Ask why we have an ABC, and there two ways of answering the question. One is historical — to do with the fact that nearly 82 years ago the government of the day decided that a national broadcaster was an important service.

In the 1920s a series of royal commissions wrestled with how Australia should cope with the extraordinary new world of broadcasting, with its potential to conquer distance and bind a nation.

One option was to create a federal government broadcasting monopoly. This was rejected in favor of creating a non-commercial national broadcaster to work side by side with commercial stations. It has proved a robust model.

The ABC was part of what journalist Paul Kelly has called the “Australian settlement” — a consensus that government should be involved directly in nation building. The Australian Broadcasting Commission, as it was until 1983, was of a piece with railway commissions, electricity commissions and hydro-electric commissions — all bodies charged with the health and prosperity of the nation.

But to stick with the historical rationale would be fatal to a healthy future for the ABC. It is notable that all those other commissions have faded away, been sold off or closed. The ABC has survived, and even in the current climate nobody is seriously talking about privatisation or closure.

And this, surely, is because the ABC — and media — is different. Information and broadcasting are industries like no other, both the product of and the stimulus for our sense of nationhood and our national self-knowledge.

As former managing director Brian Johns put it before the full impact of the internet was clear: “Information will be the hard currency of the 21st century, but broadcasting will be the social hinge of change.”

He was clearly right, if you understand the word “broadcasting” in the broadest sense. The ABC exists and survives because it is still essential to the continuing act of nation creation.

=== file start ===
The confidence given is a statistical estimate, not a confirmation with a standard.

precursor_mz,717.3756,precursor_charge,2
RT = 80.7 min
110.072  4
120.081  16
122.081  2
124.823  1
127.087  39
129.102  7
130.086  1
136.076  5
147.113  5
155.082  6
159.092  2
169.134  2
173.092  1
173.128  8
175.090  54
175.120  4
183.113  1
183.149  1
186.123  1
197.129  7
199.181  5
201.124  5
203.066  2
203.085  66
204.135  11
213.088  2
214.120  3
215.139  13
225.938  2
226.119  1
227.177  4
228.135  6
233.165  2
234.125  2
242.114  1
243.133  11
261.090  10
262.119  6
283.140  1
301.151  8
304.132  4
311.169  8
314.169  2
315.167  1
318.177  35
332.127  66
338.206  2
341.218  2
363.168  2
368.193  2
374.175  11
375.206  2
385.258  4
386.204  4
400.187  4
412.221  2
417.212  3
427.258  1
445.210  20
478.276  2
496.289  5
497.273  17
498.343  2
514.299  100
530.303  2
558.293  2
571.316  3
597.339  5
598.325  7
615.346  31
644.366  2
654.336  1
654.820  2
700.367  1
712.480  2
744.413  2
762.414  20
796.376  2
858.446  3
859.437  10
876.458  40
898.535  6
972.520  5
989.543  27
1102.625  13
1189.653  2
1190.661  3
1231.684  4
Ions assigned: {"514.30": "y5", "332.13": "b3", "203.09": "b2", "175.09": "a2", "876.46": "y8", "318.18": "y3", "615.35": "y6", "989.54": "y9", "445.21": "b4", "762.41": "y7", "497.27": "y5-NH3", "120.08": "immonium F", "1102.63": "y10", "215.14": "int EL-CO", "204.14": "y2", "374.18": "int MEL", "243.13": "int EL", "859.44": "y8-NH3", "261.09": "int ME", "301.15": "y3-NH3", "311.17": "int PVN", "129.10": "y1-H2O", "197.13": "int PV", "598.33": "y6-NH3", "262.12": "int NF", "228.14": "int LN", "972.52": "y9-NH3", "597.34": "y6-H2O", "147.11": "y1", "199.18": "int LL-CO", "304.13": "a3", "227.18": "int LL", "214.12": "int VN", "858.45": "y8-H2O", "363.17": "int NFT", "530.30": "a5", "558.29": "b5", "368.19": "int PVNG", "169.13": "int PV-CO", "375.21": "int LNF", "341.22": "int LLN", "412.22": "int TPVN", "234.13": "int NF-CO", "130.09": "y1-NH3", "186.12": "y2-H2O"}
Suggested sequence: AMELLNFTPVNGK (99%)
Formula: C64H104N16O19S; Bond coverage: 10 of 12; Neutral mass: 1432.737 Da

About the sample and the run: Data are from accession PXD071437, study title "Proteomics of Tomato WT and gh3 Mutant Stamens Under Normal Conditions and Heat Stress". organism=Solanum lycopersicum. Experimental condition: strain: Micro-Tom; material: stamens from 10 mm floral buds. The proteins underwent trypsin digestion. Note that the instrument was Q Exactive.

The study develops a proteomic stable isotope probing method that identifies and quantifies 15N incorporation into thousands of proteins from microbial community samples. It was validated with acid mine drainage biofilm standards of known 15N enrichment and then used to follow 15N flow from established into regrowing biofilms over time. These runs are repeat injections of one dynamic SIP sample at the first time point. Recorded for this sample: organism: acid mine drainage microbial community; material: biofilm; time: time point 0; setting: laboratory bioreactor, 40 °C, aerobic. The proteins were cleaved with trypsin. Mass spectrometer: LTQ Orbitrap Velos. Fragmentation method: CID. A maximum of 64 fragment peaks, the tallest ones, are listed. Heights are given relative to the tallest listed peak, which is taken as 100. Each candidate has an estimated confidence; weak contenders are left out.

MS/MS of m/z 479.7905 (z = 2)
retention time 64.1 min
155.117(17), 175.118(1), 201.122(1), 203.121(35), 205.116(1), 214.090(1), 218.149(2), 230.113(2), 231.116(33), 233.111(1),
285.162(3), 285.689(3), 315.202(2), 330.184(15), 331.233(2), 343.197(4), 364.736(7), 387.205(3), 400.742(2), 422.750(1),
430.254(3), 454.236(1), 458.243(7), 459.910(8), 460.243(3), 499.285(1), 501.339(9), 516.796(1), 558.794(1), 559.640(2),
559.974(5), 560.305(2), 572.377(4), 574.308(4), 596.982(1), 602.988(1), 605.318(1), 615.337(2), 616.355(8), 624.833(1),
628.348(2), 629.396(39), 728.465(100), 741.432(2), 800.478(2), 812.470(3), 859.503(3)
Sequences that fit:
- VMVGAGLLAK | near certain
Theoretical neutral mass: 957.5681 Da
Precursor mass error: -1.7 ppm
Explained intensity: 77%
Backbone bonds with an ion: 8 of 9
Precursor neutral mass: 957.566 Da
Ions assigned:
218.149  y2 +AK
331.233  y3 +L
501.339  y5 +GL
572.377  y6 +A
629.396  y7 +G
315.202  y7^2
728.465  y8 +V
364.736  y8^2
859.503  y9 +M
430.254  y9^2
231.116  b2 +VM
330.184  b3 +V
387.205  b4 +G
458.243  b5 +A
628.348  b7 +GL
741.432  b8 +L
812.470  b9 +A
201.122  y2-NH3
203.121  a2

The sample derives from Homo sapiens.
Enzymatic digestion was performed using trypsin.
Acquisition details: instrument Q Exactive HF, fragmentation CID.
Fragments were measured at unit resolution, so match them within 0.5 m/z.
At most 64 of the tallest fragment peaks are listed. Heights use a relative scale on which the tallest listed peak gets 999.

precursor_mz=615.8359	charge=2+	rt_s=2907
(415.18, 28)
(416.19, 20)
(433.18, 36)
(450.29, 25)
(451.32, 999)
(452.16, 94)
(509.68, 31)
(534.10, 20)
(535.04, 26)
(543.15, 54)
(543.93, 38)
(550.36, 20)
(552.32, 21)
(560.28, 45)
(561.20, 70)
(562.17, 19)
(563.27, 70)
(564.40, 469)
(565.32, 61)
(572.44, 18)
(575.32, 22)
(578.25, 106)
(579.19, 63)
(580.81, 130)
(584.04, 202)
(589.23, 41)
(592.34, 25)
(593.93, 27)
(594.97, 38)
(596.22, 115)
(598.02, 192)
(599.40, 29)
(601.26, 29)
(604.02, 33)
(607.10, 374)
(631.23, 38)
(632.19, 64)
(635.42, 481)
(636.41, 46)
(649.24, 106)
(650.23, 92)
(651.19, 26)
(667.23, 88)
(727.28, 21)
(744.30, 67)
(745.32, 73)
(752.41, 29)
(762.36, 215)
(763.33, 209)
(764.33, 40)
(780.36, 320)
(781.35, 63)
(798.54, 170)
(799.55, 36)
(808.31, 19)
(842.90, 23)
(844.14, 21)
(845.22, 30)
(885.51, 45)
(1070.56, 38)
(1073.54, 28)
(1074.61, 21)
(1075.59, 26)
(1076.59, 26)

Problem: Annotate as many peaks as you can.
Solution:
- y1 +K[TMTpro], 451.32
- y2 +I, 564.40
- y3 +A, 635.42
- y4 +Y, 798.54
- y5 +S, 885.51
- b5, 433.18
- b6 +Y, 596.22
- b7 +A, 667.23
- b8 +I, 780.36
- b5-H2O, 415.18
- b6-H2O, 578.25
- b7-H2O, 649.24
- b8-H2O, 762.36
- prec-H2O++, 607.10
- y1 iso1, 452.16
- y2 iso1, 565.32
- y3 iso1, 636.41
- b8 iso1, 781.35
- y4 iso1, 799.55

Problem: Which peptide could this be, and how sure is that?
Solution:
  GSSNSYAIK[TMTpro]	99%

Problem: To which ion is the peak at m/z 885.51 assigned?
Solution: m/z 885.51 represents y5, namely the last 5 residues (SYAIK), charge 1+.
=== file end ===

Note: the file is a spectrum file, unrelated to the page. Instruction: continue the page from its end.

But this is not a complete answer to the question Eric Beecher asked in the article that launched this series: how we should determine what the ABC should do, and how it should spend our taxes.

In an ideal world, the ABC would tell us what it thinks in its strategic plan. In fact, like most such documents,  the plan is full of vague boosterism, and largely opaque. One notable feature is that the chairman and director place front and centre Parliament’s 2013 vote to modify the charter to confirm the ABC’s role in providing digital services.

That was a smart move. The charter change was slipped through by the then-minister of communications, Stephen Conroy, when the mainstream media was all in a lather over the Finkelstein Report and the following attempt to make membership of ethical self-regulation bodies mandatory for news media. Readers will remember the front-page headlines comparing Conroy to Stalin.

At any other time we can bet that the ABC charter change would have been the subject of a vehement campaign from those who would like to see the ABC confined to doing only what the market is not already providing.

The argument would have been that there was already plenty of information online, so the ABC should stick to terrestrial broadcasting — and thus be condemned to declining relevance.

Getting the charter change through while the attack dogs were distracted was one of the few adroit moves Conroy made. Now the licence to expand online is at the centre of the ABC’s strategic priorities.

“The reach, impact and personalisation of online and mobile services have deepened the ABC’s connections with Australians everywhere and of all ages,” says the strategic plan. And later: “Never in its proud 80-year history has the ABC been restricted to filling gaps left by other media organisations.”

So that’s clear. The ABC will continue to be parked on the front lawns of commercial operators. Always has been, probably always will be.

Since 2006, under the leadership of the current managing director, Mark Scott, the ABC has had seven comparatively fat years. As other contributors to this series have observed, funding increases have been won largely by Scott aligning some of the things the ABC does with other areas of government policy.

Under the Howard government, he stressed the importance of rural and regional services. Under both Howard and Labor, he made the ABC central to the need to get Australians to invest in digital television sets by launching digital-only channels such as ABC3 for kids.

Now, under Abbott, Scott has yet to find the right button to press.

Scott’s most recent pitch has been to sell the ABC as an essential part of the media ecosystem — one that innovates to the benefit of all others, including competitors. Meanwhile, he asserts: “There is no correlation globally between the strength and size of public broadcasting and the health of the newspaper industry.” The ABC, he has said, is a “safe bet” or a “safe harbour”  or “an important public insurance in these uncertain times in media”.